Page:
add_executable(unittests ${VALA_C})
target_link_libraries(unittests ${LIBS})
add_test(unittests ${CMAKE_CURRENT_BINARY_DIR}/unittests)


As you can see, the vala_precompile() statement is still here. This is because your tests are written in Vala.

The important things here are:
  • enable_testing(true) which is also present in the top level CMakeLists.txt
  • set() which tell cmake to link your test binary with the static library version of the program to test
  • target_link_libraries() links the static library mybinary-clib.a of our main program that we have generated in the src/CMakeLists.txt file
  • add_test() makes cmake (and thus ctest) aware that the unittests binary is for testing purpose

Now you can run your tests by typing the following command:
$cmake . && make
$ctest 

Writing tests


To write tests, Vala can take advantage of the GLib which provides the GLib.Test namespace.

When using the GLib.Test namespace, you register your test suites in a main.
In our example, this is the test-main.vala file.

using GLib;

public static int main(string[] args)
{
    Test.init(ref args);   
    TestSuite.get_root().add_suite(new TestMyClass().get_suite());
    return Test.run();
}

  
Each suite is provided in a class. The test class contains the usual test cases along with the common set_up() and tear_down() methods.

using GLib;

public class TestMyClass : MyProject.TestCase
{

  public TestMyClass()
  {
    // assign a name for this class
    base("TestMyClass");
    // add test methods
    add_test("test_fail", test_fail);
  }

  public override void set_up()
  {
   // setup your test
  }

  public void test_fail()
  {
   // add your expressions
    assert(1 == 2);
  }

  public override void tear_down()
  {
   // tear down your test
  }
}

You might be wondering what is that inherited MyProject.TestCase class. 
The GLib.Test namespace provides function calls to create a test case and a test suite which is not convenient when manipulating classes.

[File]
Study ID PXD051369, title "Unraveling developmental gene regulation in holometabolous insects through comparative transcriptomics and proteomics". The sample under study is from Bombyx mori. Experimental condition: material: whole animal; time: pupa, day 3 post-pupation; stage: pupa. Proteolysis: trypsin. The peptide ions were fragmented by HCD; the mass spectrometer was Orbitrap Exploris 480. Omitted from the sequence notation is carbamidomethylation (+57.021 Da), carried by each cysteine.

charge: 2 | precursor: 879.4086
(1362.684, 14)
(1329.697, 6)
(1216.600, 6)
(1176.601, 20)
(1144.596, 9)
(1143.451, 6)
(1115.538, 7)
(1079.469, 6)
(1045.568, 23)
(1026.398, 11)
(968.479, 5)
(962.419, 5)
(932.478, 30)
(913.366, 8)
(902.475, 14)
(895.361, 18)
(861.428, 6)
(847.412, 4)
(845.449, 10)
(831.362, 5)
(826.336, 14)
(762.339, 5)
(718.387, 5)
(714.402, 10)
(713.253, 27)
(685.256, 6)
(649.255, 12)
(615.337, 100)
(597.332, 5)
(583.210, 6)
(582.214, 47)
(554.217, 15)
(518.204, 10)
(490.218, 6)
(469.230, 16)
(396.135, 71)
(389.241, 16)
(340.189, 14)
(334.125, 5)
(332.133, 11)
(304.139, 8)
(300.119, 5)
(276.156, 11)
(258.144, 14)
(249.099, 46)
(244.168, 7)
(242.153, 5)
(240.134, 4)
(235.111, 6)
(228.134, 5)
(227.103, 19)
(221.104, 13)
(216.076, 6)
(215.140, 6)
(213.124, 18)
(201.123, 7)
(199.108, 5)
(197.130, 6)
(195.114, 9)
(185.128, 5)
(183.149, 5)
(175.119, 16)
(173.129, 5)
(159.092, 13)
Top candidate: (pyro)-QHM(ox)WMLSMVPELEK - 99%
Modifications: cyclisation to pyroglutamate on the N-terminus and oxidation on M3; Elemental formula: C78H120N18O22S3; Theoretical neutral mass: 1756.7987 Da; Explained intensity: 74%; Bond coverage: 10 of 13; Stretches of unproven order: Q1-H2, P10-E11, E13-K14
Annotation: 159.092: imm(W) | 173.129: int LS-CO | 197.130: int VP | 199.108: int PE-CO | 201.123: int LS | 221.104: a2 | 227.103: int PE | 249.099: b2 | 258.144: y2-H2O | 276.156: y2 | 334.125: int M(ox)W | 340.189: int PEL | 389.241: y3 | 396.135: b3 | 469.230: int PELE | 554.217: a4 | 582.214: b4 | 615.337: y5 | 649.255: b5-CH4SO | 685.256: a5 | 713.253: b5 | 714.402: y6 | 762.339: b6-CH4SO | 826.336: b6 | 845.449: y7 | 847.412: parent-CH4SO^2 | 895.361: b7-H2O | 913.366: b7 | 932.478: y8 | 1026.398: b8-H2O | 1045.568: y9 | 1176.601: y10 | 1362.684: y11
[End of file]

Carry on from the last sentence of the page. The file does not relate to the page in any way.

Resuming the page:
The guys of the libgee provide a handful wrapper to let you simply inherits from a Gee.TestCase class.
Since I had some issues using this wrapper (maybe because my version of libgee is too old) and that the code is not that complicated, I simply copied and pasted it into my project.

This is the testcase.vala file.

public abstract class MyProject.TestCase : Object
{
    private GLib.TestSuite suite;
    private Adaptor[] adaptors = new Adaptor[0];

    public delegate void TestMethod();

    public TestCase(string name)
    {
        this.suite = new GLib.TestSuite(name);
    }

    public void add_test(string name, owned TestMethod test)
    {
        var adaptor = new Adaptor(name, (owned)test, this);
        this.adaptors += adaptor;

        this.suite.add(new GLib.TestCase(adaptor.name,
                                         adaptor.set_up,
                                         adaptor.run,
                                         adaptor.tear_down));
    }

    public virtual void set_up()
    {
    }

    public virtual void tear_down()
    {
    }

    public GLib.TestSuite get_suite()
    {
        return this.suite;
    }

    private class Adaptor
    {

        public string name { get; private set; }
        private TestMethod test;
        private TestCase test_case;

        public Adaptor(string name,
                       owned TestMethod test,
                       TestCase test_case)
        {
            this.name = name;
            this.test = (owned)test;
            this.test_case = test_case;
        }

        public void set_up(void *fixture)
        {
            this.test_case.set_up();
        }

        public void run(void *fixture)
        {
            this.test();
        }

        public void tear_down(void *fixture)
        {
            this.test_case.tear_down();
        }
    }
}


Now you can run your tests!